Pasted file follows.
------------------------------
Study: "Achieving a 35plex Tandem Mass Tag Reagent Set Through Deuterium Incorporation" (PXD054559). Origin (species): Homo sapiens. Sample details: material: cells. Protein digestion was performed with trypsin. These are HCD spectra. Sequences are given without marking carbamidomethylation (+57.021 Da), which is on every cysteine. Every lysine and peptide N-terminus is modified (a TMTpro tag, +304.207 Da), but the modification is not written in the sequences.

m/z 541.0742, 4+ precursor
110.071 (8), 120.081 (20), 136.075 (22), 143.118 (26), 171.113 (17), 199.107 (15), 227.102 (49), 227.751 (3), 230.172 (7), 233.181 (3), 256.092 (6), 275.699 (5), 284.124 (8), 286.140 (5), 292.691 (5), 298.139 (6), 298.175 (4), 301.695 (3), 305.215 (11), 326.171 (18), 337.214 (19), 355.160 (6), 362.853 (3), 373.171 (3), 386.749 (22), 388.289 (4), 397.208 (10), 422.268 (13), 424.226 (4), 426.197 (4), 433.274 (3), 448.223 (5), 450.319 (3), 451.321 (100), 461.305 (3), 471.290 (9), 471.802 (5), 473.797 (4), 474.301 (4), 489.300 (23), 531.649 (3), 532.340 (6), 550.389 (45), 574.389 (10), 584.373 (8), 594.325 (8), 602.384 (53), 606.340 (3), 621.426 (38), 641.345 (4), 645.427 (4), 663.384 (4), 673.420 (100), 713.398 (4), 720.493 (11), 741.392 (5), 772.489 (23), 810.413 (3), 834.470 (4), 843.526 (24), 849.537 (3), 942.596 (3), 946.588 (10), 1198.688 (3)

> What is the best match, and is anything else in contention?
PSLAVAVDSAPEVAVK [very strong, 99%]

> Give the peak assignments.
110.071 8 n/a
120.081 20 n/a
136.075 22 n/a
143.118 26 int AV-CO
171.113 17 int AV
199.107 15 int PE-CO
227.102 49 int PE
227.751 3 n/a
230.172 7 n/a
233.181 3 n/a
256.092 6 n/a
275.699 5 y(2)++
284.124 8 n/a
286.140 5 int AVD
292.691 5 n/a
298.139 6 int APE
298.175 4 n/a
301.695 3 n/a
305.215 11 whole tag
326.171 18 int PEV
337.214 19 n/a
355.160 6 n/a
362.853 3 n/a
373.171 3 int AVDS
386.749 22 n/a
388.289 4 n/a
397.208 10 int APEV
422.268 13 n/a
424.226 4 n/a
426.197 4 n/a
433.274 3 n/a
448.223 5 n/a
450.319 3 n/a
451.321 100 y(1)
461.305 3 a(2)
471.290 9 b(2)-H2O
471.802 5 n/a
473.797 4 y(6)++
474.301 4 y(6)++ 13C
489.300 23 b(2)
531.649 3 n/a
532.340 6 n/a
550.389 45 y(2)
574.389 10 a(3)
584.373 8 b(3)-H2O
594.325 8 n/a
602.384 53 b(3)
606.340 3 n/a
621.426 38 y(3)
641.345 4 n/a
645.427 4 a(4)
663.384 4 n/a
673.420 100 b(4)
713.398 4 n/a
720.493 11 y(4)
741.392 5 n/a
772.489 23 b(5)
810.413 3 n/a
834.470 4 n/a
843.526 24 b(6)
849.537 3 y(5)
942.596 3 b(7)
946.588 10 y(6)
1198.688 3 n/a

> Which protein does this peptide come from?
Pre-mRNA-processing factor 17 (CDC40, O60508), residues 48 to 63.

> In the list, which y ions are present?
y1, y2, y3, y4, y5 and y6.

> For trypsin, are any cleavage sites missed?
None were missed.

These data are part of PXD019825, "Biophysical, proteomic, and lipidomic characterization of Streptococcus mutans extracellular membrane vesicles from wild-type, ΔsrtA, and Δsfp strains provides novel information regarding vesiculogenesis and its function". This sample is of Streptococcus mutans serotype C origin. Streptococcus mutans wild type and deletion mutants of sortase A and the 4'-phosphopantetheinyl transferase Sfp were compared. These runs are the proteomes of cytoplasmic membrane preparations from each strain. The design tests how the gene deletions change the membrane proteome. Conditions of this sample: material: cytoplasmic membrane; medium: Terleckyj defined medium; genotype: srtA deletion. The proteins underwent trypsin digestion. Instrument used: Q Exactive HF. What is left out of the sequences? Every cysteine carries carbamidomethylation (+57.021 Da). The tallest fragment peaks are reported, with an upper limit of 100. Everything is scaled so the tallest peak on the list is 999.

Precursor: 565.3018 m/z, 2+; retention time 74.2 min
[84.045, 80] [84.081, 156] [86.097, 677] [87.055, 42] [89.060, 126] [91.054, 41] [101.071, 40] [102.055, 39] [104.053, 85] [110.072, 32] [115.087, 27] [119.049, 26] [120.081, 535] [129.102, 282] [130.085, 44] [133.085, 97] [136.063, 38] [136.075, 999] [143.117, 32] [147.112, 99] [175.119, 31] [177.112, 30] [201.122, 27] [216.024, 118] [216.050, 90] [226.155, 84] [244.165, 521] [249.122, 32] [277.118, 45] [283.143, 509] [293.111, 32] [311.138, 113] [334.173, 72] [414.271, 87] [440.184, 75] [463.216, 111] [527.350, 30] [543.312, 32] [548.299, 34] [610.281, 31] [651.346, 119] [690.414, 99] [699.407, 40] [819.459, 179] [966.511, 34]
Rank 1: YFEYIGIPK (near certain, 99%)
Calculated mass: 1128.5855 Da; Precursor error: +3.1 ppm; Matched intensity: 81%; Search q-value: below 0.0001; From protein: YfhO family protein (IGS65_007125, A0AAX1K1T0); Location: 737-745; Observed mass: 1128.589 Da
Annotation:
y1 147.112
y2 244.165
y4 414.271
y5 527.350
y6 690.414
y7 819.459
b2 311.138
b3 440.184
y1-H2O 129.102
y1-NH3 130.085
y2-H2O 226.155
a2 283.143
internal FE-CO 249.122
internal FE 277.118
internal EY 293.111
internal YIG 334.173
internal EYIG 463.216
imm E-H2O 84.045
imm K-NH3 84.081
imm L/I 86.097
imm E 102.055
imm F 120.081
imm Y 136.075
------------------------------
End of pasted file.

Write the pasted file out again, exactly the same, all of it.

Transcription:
Study: "Achieving a 35plex Tandem Mass Tag Reagent Set Through Deuterium Incorporation" (PXD054559). Origin (species): Homo sapiens. Sample details: material: cells. Protein digestion was performed with trypsin. These are HCD spectra. Sequences are given without marking carbamidomethylation (+57.021 Da), which is on every cysteine. Every lysine and peptide N-terminus is modified (a TMTpro tag, +304.207 Da), but the modification is not written in the sequences.

m/z 541.0742, 4+ precursor
110.071 (8), 120.081 (20), 136.075 (22), 143.118 (26), 171.113 (17), 199.107 (15), 227.102 (49), 227.751 (3), 230.172 (7), 233.181 (3), 256.092 (6), 275.699 (5), 284.124 (8), 286.140 (5), 292.691 (5), 298.139 (6), 298.175 (4), 301.695 (3), 305.215 (11), 326.171 (18), 337.214 (19), 355.160 (6), 362.853 (3), 373.171 (3), 386.749 (22), 388.289 (4), 397.208 (10), 422.268 (13), 424.226 (4), 426.197 (4), 433.274 (3), 448.223 (5), 450.319 (3), 451.321 (100), 461.305 (3), 471.290 (9), 471.802 (5), 473.797 (4), 474.301 (4), 489.300 (23), 531.649 (3), 532.340 (6), 550.389 (45), 574.389 (10), 584.373 (8), 594.325 (8), 602.384 (53), 606.340 (3), 621.426 (38), 641.345 (4), 645.427 (4), 663.384 (4), 673.420 (100), 713.398 (4), 720.493 (11), 741.392 (5), 772.489 (23), 810.413 (3), 834.470 (4), 843.526 (24), 849.537 (3), 942.596 (3), 946.588 (10), 1198.688 (3)

> What is the best match, and is anything else in contention?
PSLAVAVDSAPEVAVK [very strong, 99%]

> Give the peak assignments.
110.071 8 n/a
120.081 20 n/a
136.075 22 n/a
143.118 26 int AV-CO
171.113 17 int AV
199.107 15 int PE-CO
227.102 49 int PE
227.751 3 n/a
230.172 7 n/a
233.181 3 n/a
256.092 6 n/a
275.699 5 y(2)++
284.124 8 n/a
286.140 5 int AVD
292.691 5 n/a
298.139 6 int APE
298.175 4 n/a
301.695 3 n/a
305.215 11 whole tag
326.171 18 int PEV
337.214 19 n/a
355.160 6 n/a
362.853 3 n/a
373.171 3 int AVDS
386.749 22 n/a
388.289 4 n/a
397.208 10 int APEV
422.268 13 n/a
424.226 4 n/a
426.197 4 n/a
433.274 3 n/a
448.223 5 n/a
450.319 3 n/a
451.321 100 y(1)
461.305 3 a(2)
471.290 9 b(2)-H2O
471.802 5 n/a
473.797 4 y(6)++
474.301 4 y(6)++ 13C
489.300 23 b(2)
531.649 3 n/a
532.340 6 n/a
550.389 45 y(2)
574.389 10 a(3)
584.373 8 b(3)-H2O
594.325 8 n/a
602.384 53 b(3)
606.340 3 n/a
621.426 38 y(3)
641.345 4 n/a
645.427 4 a(4)
663.384 4 n/a
673.420 100 b(4)
713.398 4 n/a
720.493 11 y(4)
741.392 5 n/a
772.489 23 b(5)
810.413 3 n/a
834.470 4 n/a
843.526 24 b(6)
849.537 3 y(5)
942.596 3 b(7)
946.588 10 y(6)
1198.688 3 n/a

> Which protein does this peptide come from?
Pre-mRNA-processing factor 17 (CDC40, O60508), residues 48 to 63.

> In the list, which y ions are present?
y1, y2, y3, y4, y5 and y6.

> For trypsin, are any cleavage sites missed?
None were missed.

These data are part of PXD019825, "Biophysical, proteomic, and lipidomic characterization of Streptococcus mutans extracellular membrane vesicles from wild-type, ΔsrtA, and Δsfp strains provides novel information regarding vesiculogenesis and its function". This sample is of Streptococcus mutans serotype C origin. Streptococcus mutans wild type and deletion mutants of sortase A and the 4'-phosphopantetheinyl transferase Sfp were compared. These runs are the proteomes of cytoplasmic membrane preparations from each strain. The design tests how the gene deletions change the membrane proteome. Conditions of this sample: material: cytoplasmic membrane; medium: Terleckyj defined medium; genotype: srtA deletion. The proteins underwent trypsin digestion. Instrument used: Q Exactive HF. What is left out of the sequences? Every cysteine carries carbamidomethylation (+57.021 Da). The tallest fragment peaks are reported, with an upper limit of 100. Everything is scaled so the tallest peak on the list is 999.

Precursor: 565.3018 m/z, 2+; retention time 74.2 min
[84.045, 80] [84.081, 156] [86.097, 677] [87.055, 42] [89.060, 126] [91.054, 41] [101.071, 40] [102.055, 39] [104.053, 85] [110.072, 32] [115.087, 27] [119.049, 26] [120.081, 535] [129.102, 282] [130.085, 44] [133.085, 97] [136.063, 38] [136.075, 999] [143.117, 32] [147.112, 99] [175.119, 31] [177.112, 30] [201.122, 27] [216.024, 118] [216.050, 90] [226.155, 84] [244.165, 521] [249.122, 32] [277.118, 45] [283.143, 509] [293.111, 32] [311.138, 113] [334.173, 72] [414.271, 87] [440.184, 75] [463.216, 111] [527.350, 30] [543.312, 32] [548.299, 34] [610.281, 31] [651.346, 119] [690.414, 99] [699.407, 40] [819.459, 179] [966.511, 34]
Rank 1: YFEYIGIPK (near certain, 99%)
Calculated mass: 1128.5855 Da; Precursor error: +3.1 ppm; Matched intensity: 81%; Search q-value: below 0.0001; From protein: YfhO family protein (IGS65_007125, A0AAX1K1T0); Location: 737-745; Observed mass: 1128.589 Da
Annotation:
y1 147.112
y2 244.165
y4 414.271
y5 527.350
y6 690.414
y7 819.459
b2 311.138
b3 440.184
y1-H2O 129.102
y1-NH3 130.085
y2-H2O 226.155
a2 283.143
internal FE-CO 249.122
internal FE 277.118
internal EY 293.111
internal YIG 334.173
internal EYIG 463.216
imm E-H2O 84.045
imm K-NH3 84.081
imm L/I 86.097
imm E 102.055
imm F 120.081
imm Y 136.075